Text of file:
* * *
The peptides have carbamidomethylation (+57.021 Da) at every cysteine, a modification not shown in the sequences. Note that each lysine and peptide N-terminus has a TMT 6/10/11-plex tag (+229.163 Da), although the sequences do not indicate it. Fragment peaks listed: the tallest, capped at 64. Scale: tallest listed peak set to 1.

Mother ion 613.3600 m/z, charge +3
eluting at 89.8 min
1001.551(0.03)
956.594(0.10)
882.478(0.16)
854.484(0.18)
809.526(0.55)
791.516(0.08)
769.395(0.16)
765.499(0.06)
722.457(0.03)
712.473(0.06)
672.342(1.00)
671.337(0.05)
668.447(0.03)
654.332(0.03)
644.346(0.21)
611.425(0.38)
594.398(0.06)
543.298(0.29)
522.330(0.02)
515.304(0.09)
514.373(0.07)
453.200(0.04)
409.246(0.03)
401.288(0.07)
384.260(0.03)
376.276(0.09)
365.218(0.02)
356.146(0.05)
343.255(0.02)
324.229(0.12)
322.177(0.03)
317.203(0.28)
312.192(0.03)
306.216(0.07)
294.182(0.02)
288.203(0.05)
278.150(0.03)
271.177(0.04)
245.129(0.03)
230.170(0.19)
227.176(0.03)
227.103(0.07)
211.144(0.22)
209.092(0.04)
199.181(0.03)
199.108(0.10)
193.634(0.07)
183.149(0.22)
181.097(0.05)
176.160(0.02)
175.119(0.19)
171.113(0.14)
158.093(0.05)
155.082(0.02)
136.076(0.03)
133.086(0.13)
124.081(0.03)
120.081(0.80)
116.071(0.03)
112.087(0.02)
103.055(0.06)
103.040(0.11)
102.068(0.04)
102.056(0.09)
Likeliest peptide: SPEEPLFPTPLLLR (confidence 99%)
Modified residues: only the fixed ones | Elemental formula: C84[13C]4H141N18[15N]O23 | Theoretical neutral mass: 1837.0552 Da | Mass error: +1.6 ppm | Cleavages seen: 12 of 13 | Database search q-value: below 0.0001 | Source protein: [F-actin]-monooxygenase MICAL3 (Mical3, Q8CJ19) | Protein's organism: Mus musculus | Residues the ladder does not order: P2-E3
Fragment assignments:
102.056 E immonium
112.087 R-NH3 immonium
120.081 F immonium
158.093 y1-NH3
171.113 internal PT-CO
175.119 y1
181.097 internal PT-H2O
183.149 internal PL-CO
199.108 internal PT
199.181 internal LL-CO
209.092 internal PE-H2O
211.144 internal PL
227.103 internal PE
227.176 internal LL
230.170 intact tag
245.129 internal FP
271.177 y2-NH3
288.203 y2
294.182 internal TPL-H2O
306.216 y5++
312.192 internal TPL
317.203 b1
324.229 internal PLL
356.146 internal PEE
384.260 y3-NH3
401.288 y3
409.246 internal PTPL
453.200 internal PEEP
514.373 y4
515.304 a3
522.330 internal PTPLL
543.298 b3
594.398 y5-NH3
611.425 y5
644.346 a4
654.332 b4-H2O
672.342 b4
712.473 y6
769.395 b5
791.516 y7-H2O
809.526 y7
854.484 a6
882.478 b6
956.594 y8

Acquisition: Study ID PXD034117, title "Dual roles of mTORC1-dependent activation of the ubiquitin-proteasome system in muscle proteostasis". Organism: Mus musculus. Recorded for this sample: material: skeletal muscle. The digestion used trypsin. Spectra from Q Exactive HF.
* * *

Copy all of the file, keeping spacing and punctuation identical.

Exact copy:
The peptides have carbamidomethylation (+57.021 Da) at every cysteine, a modification not shown in the sequences. Note that each lysine and peptide N-terminus has a TMT 6/10/11-plex tag (+229.163 Da), although the sequences do not indicate it. Fragment peaks listed: the tallest, capped at 64. Scale: tallest listed peak set to 1.

Mother ion 613.3600 m/z, charge +3
eluting at 89.8 min
1001.551(0.03)
956.594(0.10)
882.478(0.16)
854.484(0.18)
809.526(0.55)
791.516(0.08)
769.395(0.16)
765.499(0.06)
722.457(0.03)
712.473(0.06)
672.342(1.00)
671.337(0.05)
668.447(0.03)
654.332(0.03)
644.346(0.21)
611.425(0.38)
594.398(0.06)
543.298(0.29)
522.330(0.02)
515.304(0.09)
514.373(0.07)
453.200(0.04)
409.246(0.03)
401.288(0.07)
384.260(0.03)
376.276(0.09)
365.218(0.02)
356.146(0.05)
343.255(0.02)
324.229(0.12)
322.177(0.03)
317.203(0.28)
312.192(0.03)
306.216(0.07)
294.182(0.02)
288.203(0.05)
278.150(0.03)
271.177(0.04)
245.129(0.03)
230.170(0.19)
227.176(0.03)
227.103(0.07)
211.144(0.22)
209.092(0.04)
199.181(0.03)
199.108(0.10)
193.634(0.07)
183.149(0.22)
181.097(0.05)
176.160(0.02)
175.119(0.19)
171.113(0.14)
158.093(0.05)
155.082(0.02)
136.076(0.03)
133.086(0.13)
124.081(0.03)
120.081(0.80)
116.071(0.03)
112.087(0.02)
103.055(0.06)
103.040(0.11)
102.068(0.04)
102.056(0.09)
Likeliest peptide: SPEEPLFPTPLLLR (confidence 99%)
Modified residues: only the fixed ones | Elemental formula: C84[13C]4H141N18[15N]O23 | Theoretical neutral mass: 1837.0552 Da | Mass error: +1.6 ppm | Cleavages seen: 12 of 13 | Database search q-value: below 0.0001 | Source protein: [F-actin]-monooxygenase MICAL3 (Mical3, Q8CJ19) | Protein's organism: Mus musculus | Residues the ladder does not order: P2-E3
Fragment assignments:
102.056 E immonium
112.087 R-NH3 immonium
120.081 F immonium
158.093 y1-NH3
171.113 internal PT-CO
175.119 y1
181.097 internal PT-H2O
183.149 internal PL-CO
199.108 internal PT
199.181 internal LL-CO
209.092 internal PE-H2O
211.144 internal PL
227.103 internal PE
227.176 internal LL
230.170 intact tag
245.129 internal FP
271.177 y2-NH3
288.203 y2
294.182 internal TPL-H2O
306.216 y5++
312.192 internal TPL
317.203 b1
324.229 internal PLL
356.146 internal PEE
384.260 y3-NH3
401.288 y3
409.246 internal PTPL
453.200 internal PEEP
514.373 y4
515.304 a3
522.330 internal PTPLL
543.298 b3
594.398 y5-NH3
611.425 y5
644.346 a4
654.332 b4-H2O
672.342 b4
712.473 y6
769.395 b5
791.516 y7-H2O
809.526 y7
854.484 a6
882.478 b6
956.594 y8

Acquisition: Study ID PXD034117, title "Dual roles of mTORC1-dependent activation of the ubiquitin-proteasome system in muscle proteostasis". Organism: Mus musculus. Recorded for this sample: material: skeletal muscle. The digestion used trypsin. Spectra from Q Exactive HF.